Scott Ballenger is director of the Appellate Litigation Clinic. After graduating from the Law School in 1996 he served as a law clerk for Judge J. Clifford Wallace of the Ninth U.S. Circuit Court of Appeals and for Justice Antonin Scalia. He also served as senior counsel to the assistant attorney general in the antitrust division of the Department of Justice, where he worked on the trial and briefing team for United States v. Microsoft.
After leaving DOJ, Ballenger joined Latham & Watkins in Washington, D.C., where he spent 20 years as an associate and then a partner in the firm’s Supreme Court and appellate practice. In private practice, Ballenger has argued three cases in the U.S. Supreme Court and dozens in the courts of appeals and trial courts across the country. He represented the Abigail Alliance for Better Access to Developmental Drugs in the case, Abigail Alliance v. von Eschenbach, that inspired “right to try” legislation across the country and in Congress. He has worked on a wide variety of other significant constitutional matters, including for the University of Michigan Law School in Grutter v. Bollinger, the University of Texas in Fisher v. University of Texas and Hastings Law School in Christian Legal Society v. Martinez.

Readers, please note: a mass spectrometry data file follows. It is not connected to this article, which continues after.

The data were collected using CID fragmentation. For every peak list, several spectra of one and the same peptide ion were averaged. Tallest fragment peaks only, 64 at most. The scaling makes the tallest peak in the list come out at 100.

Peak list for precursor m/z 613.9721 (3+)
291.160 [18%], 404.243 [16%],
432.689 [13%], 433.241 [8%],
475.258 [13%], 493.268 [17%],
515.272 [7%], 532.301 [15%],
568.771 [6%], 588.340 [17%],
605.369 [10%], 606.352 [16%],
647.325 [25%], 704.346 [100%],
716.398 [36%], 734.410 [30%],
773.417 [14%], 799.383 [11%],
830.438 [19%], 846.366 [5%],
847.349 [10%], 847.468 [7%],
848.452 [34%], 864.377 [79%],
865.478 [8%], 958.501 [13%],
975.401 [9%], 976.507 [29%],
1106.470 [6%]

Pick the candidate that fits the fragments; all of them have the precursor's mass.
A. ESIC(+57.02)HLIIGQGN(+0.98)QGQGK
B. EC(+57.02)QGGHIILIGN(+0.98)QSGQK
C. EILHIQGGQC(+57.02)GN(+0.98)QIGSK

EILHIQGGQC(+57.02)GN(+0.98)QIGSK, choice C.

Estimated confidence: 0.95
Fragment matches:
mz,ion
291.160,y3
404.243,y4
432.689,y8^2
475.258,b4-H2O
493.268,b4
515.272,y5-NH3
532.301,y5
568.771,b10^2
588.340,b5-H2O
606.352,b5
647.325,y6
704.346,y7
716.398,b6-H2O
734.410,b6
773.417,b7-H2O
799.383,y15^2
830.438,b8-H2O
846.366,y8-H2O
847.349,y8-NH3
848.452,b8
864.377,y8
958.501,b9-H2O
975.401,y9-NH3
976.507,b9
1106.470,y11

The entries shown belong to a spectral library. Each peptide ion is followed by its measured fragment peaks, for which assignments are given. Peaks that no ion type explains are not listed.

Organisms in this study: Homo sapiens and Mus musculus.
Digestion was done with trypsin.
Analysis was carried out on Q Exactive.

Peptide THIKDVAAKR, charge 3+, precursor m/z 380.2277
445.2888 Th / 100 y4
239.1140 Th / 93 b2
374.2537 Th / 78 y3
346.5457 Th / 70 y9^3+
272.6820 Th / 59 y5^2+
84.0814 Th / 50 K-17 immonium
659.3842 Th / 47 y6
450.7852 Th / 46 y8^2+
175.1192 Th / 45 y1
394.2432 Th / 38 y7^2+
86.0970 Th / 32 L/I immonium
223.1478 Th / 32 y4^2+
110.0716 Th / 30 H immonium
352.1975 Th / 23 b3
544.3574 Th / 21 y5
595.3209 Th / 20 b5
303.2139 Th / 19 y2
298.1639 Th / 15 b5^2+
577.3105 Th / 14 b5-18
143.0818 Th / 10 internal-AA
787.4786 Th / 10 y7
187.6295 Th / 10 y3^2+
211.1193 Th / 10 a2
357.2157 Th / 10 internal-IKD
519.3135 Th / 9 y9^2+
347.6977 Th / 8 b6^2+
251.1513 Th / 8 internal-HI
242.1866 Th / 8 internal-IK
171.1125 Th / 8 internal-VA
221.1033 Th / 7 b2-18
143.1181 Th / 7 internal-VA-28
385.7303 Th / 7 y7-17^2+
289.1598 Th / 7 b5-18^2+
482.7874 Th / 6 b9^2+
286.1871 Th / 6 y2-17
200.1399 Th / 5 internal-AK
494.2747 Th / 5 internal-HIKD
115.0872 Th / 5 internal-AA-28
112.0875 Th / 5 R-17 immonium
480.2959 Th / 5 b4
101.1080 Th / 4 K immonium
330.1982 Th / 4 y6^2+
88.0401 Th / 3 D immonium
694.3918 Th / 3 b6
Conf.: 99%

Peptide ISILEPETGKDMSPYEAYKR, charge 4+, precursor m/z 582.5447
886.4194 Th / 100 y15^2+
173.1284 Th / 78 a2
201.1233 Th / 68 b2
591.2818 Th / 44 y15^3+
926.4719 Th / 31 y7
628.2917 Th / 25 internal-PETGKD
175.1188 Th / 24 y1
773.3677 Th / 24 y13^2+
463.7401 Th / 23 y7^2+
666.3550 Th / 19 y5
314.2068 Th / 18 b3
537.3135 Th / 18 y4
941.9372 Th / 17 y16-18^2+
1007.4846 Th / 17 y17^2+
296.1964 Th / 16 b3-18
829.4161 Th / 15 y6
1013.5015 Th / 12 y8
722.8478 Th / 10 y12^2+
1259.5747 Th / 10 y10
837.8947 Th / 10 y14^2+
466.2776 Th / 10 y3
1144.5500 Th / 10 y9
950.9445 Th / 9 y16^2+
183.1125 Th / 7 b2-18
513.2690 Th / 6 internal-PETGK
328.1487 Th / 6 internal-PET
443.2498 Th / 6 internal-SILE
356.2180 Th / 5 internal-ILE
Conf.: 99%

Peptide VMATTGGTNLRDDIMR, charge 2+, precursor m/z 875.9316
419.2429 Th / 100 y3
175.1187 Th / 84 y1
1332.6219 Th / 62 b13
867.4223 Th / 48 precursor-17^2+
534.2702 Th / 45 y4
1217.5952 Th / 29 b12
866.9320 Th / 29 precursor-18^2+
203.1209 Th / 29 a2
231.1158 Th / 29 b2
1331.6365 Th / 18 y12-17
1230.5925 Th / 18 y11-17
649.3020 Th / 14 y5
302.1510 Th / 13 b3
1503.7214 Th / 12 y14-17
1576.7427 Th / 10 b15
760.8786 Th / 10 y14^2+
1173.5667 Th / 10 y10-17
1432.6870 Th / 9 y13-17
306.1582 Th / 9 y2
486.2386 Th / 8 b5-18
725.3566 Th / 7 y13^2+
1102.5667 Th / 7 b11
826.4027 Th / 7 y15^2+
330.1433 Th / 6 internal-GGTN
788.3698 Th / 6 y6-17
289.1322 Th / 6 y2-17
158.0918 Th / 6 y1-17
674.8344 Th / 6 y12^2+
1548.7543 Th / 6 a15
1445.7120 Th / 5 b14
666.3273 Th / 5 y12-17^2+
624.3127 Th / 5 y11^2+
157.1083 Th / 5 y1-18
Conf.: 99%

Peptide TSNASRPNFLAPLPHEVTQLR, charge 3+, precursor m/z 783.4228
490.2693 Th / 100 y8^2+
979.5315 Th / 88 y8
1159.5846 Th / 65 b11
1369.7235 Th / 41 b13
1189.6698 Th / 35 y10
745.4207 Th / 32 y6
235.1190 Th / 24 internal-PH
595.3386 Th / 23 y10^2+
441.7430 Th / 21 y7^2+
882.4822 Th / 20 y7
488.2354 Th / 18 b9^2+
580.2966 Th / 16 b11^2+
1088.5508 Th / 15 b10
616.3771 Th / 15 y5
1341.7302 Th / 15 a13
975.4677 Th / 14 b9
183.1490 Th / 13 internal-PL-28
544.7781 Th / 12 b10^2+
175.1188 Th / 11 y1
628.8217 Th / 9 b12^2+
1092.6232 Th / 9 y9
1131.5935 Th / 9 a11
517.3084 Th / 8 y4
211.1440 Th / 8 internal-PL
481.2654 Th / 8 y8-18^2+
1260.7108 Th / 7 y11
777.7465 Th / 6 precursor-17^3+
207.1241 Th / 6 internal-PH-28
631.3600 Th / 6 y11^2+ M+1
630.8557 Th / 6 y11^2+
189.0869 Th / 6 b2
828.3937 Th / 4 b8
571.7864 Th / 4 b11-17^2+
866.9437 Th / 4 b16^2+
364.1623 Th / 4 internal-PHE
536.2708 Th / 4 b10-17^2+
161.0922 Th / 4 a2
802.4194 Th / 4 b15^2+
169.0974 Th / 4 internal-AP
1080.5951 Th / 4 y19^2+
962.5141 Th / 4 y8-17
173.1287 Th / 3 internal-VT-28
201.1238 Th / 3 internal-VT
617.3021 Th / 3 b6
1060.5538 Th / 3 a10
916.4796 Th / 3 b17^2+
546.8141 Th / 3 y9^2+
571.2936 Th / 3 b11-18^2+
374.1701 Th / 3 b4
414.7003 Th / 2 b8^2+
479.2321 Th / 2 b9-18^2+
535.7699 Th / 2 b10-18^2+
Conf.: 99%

In other appellate matters, Ballenger represented one of the defendants in what the Second Circuit has called “the largest criminal tax case in American history,” the prosecutions arising from KPMG’s tax practice in the 1990s, and wrote the successful brief for Arthur Andersen in Arthur Andersen v. United States. He has represented clients such as Union Pacific, Apple, Oracle and Guitar Center in cases spanning the full range of antitrust law, and parties in several important intellectual property appeals, including Quanta v. LG Electronics and Prometheus v. Mayo. He also has represented Union Pacific in a wide range of appellate issues including federal preemption, civil forfeiture and a series of groundbreaking cases about the rights granted by the transcontinental railroad Acts in the 1860s and 1870s.
Ballenger also has represented the Humane Society of the United States for many years, in cases involving depictions of animal cruelty (United States v. Stevens), preemption (National Meat Association v. Harris) and the ability of states to prohibit the sale of the products of cruelty such as foie gras, shark fins and eggs from hens confined in battery cages.